A few months after graduation from Jackson State University, Afrachanna D. Butler was hired by the U.S. Army Engineer Research and Development Center laboratory in Vicksburg, Mississippi.

The Engineer Research and Development Center (ERDC) provides engineering and environmental research and development support to the U.S. Army and America.

As part of the Army Corps of Engineers, ERDC develops science and technology solutions to support war fighting, infrastructure, environmental, water resources, and disaster operations.

It consists of seven laboratories at four sites in Vicksburg, Mississippi; Champaign, Illinois; Hanover, New Hampshire; and Alexandria, Virginia. ERDC employs more than 2000 engineers and scientists.

Butler, a biology graduate, began her career at Vicksburg in 2001 as a contract student on a temporary appointment and progressed to a full-time position in 2007 as a research physical scientist.

Like many biology graduates, Butler chose to study for postgrad qualifications to increase her expertise.

Certain she wanted a career as a research scientist, she earned a master’s degree in biology in 2002 from Jackson State and worked part-time on a Ph.D. in Environmental Science at Jackson State, which she earned in August 2009.

Since then, Dr. Butler has authored and co-authored peer reviewed journal articles, conference proceedings, and delivered platform and poster presentations at numerous professional meetings.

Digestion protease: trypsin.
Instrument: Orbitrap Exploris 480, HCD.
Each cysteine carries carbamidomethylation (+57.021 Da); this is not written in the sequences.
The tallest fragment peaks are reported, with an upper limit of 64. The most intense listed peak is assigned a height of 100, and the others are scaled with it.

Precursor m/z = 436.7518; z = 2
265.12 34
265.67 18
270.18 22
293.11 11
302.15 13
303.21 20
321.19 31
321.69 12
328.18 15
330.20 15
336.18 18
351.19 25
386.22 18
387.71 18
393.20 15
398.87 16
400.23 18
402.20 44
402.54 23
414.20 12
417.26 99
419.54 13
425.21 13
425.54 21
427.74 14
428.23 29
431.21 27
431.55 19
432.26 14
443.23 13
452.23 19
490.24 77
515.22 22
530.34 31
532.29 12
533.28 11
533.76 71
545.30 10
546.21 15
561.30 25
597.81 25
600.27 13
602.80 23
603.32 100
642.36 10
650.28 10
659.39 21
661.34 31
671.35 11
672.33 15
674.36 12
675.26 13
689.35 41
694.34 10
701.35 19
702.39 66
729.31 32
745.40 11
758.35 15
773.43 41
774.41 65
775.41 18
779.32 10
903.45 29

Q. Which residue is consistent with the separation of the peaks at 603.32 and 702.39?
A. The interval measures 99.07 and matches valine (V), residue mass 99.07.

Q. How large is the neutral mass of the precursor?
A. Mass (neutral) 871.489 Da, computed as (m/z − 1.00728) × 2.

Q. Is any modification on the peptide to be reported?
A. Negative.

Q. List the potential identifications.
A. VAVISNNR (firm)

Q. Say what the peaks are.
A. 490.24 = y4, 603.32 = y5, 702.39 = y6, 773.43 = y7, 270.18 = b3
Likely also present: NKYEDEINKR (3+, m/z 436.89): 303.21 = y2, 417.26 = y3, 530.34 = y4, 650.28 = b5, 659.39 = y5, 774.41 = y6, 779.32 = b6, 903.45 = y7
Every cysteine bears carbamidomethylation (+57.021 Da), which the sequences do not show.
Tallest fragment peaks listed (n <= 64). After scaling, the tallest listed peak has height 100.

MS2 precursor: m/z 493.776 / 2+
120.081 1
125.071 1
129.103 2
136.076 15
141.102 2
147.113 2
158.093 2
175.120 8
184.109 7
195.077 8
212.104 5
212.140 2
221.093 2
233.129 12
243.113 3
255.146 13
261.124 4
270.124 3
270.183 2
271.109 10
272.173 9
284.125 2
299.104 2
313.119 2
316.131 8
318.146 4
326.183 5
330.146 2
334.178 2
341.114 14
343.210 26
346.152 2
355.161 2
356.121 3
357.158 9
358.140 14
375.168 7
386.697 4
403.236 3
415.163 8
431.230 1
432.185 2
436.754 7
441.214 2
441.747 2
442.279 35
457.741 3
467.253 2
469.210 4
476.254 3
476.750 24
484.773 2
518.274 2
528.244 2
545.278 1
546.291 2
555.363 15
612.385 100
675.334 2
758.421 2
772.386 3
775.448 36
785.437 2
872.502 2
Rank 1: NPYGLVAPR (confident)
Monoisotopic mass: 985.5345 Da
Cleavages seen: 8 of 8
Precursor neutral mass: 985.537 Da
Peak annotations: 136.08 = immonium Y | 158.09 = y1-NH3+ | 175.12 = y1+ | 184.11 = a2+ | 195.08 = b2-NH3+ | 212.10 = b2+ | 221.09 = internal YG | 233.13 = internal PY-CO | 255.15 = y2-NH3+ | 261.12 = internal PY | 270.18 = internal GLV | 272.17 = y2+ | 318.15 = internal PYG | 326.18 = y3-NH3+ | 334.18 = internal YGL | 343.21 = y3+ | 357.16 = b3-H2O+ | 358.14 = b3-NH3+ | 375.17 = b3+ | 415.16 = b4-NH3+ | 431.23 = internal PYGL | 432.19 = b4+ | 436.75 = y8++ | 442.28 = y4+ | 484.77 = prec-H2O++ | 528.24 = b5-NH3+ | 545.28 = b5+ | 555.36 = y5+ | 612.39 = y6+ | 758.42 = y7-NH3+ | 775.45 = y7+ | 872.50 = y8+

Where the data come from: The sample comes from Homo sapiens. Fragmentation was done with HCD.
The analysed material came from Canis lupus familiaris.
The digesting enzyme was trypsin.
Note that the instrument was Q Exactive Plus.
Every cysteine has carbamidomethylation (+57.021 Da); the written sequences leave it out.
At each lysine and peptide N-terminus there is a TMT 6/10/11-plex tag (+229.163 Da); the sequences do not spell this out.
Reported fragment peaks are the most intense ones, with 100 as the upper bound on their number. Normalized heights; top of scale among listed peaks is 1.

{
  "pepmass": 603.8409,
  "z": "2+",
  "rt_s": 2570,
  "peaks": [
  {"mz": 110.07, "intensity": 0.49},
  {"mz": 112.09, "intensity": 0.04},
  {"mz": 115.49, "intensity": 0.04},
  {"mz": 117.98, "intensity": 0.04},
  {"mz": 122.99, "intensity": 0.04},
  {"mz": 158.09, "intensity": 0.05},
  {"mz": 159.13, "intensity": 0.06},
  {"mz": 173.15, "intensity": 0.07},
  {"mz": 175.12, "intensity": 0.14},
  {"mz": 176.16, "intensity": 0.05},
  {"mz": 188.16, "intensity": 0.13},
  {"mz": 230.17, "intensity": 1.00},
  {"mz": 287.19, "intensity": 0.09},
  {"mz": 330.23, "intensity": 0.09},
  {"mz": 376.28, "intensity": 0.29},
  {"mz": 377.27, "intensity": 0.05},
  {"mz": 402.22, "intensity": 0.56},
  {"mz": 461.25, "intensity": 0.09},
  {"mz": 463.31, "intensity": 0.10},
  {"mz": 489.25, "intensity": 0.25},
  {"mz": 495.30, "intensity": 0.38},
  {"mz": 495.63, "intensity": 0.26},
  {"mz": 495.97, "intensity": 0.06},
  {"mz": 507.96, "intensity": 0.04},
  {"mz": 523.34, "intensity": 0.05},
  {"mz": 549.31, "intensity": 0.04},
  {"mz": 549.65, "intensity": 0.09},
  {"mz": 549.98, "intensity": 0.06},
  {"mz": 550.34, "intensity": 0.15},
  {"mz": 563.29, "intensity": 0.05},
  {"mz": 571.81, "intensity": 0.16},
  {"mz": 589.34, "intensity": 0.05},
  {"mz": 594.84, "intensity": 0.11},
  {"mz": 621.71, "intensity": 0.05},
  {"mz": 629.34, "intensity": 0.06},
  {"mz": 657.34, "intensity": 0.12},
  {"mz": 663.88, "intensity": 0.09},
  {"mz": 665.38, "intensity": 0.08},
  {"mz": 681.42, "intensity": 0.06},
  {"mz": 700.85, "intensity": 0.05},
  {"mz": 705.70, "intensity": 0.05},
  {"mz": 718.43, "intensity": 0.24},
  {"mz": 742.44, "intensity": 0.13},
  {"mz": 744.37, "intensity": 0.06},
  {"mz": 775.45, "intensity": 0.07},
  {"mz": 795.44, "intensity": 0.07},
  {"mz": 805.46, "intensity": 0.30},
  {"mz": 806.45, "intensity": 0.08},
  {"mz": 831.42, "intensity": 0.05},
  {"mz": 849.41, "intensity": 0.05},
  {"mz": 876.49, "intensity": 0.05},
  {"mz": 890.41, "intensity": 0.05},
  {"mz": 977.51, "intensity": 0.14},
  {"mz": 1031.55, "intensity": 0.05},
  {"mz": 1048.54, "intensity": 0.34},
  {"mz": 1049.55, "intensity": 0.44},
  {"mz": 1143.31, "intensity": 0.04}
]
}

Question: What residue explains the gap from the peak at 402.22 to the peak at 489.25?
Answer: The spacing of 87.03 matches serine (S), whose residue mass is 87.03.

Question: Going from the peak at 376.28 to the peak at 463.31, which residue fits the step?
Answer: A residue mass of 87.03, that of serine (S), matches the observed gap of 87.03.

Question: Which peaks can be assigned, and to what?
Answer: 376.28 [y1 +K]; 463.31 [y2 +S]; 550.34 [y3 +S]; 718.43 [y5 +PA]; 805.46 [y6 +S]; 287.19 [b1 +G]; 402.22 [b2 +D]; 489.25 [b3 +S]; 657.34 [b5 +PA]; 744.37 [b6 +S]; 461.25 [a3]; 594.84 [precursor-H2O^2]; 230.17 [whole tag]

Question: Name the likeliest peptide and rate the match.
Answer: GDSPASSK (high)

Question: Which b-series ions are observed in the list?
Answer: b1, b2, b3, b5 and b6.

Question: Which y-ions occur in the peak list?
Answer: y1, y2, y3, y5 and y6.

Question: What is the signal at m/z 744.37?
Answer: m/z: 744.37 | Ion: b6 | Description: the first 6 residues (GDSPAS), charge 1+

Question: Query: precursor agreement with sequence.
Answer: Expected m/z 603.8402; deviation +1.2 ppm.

Currently, she is working for the “Green Team” in the Engineering Branch of the Environmental Laboratory.

Her research areas include the transport of heavy metals such as lead in soil, and the use of plants for sustainable management of contaminated soils, sediments, and surface and ground waters.

There are concerns about the potential environmental impacts of lead (Pb) contamination associated with military training ranges, including its transport into surface water and groundwater.

Plants have been considered useful for cleaning up the environment, stabilizing soils contaminated with Pb, and have been used as a management tool to address this mobility concern.

The roots of plant species, particularly those belonging to the grass family, have been shown to exude chelating siderophore compounds (commonly called phytosiderophores) as a response to trace metal nutrient deficiencies (e.g., iron).

Dr. Butler is currently serving as principal investigator for projects that are improving the Army’s ability to meet increasingly challenging environmental requirements.

One project, which is under the umbrella of the ERDC’s Environmental Quality and Installations program, involves investigating the role that plant root exudates play in increasing lead mobility in soils.

In another project, funded by the Army Environmental Quality Technology’s Green Range Management Initiative, she is developing a treatment system using sediment barriers to managing the migration of munitions constituents in surface water runoff.

ERDC is looking for engineers and scientists who want to tackle tough problems. They are currently accepting applications for candidates with advanced degrees for engineering and scientist positions in Biological Sciences, Engineering and Architecture, and Physical Sciences Mathematics and Statistics.

 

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